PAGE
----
Use the right tools
Similar to tech, data has a steep learning curve. In addition, the less skilled employees would be attracted to sophisticated big data tools.
Provide easy-to-understand tools for your organization. Data analysis and interpretation are made easier with the right tool. Use everyday tools your employees are familiar with instead of creating a new tool. It will be easier for employees to learn about data and generate insights when they have easy access to data processing tools.
Conducting an assessment is the first step, even before you start training and developing tools for data manipulation.
You can use assessments to determine what needs to be improved. Additionally, you can measure existing levels of data literacy before implementing new programs.
In addition, the assessment allows you to know where gaps exist, how much training is required, and what tools and resources you need to put in place to help your team communicate best.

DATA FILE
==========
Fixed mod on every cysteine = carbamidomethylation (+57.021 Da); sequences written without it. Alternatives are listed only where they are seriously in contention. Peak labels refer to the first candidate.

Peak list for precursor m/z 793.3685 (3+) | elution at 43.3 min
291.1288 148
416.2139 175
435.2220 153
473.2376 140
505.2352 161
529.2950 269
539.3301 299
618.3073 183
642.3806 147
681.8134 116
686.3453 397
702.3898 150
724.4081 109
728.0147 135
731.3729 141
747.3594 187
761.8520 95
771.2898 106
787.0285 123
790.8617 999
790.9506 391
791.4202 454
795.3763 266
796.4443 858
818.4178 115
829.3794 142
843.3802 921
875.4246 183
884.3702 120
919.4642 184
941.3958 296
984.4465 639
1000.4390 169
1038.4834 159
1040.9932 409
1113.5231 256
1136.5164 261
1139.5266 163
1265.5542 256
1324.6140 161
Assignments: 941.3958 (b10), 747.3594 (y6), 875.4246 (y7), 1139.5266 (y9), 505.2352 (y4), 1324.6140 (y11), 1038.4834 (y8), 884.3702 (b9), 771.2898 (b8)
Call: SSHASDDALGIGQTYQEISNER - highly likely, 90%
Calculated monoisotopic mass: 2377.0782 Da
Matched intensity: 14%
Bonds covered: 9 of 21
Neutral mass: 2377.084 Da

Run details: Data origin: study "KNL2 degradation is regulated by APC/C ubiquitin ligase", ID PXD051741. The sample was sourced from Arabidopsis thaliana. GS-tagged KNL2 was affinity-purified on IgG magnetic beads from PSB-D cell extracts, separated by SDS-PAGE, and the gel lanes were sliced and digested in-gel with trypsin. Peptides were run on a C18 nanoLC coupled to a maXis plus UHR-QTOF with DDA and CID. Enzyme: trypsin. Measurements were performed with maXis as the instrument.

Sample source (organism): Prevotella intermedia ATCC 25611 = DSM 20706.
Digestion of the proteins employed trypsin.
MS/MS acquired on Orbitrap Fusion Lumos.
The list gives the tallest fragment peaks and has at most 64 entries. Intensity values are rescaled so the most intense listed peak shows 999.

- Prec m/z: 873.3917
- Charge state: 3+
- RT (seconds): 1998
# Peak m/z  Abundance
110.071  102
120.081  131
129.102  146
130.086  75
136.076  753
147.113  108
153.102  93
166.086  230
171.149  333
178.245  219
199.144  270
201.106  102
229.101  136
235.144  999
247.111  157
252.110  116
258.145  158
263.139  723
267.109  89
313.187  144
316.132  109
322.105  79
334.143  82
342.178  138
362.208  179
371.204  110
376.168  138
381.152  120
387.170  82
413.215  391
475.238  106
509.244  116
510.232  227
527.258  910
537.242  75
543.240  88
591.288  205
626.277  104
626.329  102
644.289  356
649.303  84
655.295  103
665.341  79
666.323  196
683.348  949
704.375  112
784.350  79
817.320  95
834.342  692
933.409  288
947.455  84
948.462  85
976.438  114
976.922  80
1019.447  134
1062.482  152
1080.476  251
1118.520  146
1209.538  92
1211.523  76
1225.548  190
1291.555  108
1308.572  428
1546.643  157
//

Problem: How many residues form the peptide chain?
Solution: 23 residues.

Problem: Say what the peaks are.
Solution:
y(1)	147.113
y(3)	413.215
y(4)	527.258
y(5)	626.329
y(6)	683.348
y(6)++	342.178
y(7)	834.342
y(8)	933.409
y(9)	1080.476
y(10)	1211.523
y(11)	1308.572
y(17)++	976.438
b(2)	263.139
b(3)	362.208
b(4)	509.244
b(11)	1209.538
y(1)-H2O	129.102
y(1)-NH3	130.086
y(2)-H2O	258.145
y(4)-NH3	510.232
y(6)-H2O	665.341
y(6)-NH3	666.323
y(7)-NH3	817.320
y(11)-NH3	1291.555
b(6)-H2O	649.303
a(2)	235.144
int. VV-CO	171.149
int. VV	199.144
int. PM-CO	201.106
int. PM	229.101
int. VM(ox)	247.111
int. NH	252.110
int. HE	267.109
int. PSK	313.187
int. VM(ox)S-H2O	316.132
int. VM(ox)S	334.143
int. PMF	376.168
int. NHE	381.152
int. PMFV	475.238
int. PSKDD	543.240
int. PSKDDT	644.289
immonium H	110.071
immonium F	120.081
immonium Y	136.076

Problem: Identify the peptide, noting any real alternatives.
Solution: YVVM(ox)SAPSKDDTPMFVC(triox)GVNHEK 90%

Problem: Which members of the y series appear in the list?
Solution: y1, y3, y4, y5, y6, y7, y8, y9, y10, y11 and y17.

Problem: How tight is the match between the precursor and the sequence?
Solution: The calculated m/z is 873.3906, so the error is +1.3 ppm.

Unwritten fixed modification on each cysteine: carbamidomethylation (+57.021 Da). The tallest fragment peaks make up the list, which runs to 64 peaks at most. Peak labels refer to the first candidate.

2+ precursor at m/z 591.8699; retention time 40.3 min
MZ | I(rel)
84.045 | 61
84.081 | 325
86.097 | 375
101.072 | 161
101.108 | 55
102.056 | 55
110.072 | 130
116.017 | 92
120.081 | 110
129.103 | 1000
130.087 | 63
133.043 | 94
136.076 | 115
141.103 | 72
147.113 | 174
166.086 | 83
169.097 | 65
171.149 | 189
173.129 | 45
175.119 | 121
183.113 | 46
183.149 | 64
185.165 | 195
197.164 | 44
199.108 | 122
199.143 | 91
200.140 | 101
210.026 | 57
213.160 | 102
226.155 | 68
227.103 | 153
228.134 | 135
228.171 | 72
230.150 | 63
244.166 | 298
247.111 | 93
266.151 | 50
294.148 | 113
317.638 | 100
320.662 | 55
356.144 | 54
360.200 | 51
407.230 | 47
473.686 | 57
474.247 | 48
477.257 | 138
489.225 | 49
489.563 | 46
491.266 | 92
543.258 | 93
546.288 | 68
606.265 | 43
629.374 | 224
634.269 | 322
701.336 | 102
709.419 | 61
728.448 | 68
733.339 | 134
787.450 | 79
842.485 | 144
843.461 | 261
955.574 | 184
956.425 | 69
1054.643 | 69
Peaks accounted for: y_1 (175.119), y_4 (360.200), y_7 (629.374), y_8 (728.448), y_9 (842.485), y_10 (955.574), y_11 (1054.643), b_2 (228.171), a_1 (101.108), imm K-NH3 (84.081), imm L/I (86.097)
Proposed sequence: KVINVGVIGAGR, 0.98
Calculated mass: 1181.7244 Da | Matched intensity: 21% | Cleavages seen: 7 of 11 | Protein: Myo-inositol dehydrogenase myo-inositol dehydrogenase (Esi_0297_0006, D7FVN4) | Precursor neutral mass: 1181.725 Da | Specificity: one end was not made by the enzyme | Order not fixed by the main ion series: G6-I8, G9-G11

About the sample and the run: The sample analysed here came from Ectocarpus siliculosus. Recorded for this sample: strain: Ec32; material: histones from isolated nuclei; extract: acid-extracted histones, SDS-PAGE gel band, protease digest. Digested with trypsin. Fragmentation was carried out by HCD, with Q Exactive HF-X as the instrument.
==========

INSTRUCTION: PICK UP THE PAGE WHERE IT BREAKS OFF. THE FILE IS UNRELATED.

Set a good example
63% of enterprises believe that data literacy is important. Many companies are not supporting data literacy enough. Data literacy is not seen as important to the success of an economy by most decision-makers. When management lacks confidence in data literacy programs, employees automatically perceive them that way as well.
By encouraging employees to use their skills in manipulating data, you can help them build trust and believe in themselves. As they gain experience in processing data, give them more responsibility or ask them to provide data for their ideas or plans.
Have a goal in mind
Success is built on goals. Direction is impossible without goals. Consider mapping out data literacy for different levels of the organization in your data literacy program.
Depending on your role, you will need different data literacy programs. A higher level of management may require a different set of data skills than those at a lower level. By setting goals, you can allocate resources and efforts more effectively.
Most likely, you will find analyzing and interpreting data boring until you get used to it. Offer incentives or rewards to motivate employees to improve their data literacy skills.
Prizes, team-building events, or conference attendance may be offered to improve their data literacy skills. Employees will be motivated to achieve the desired level of success and expertise.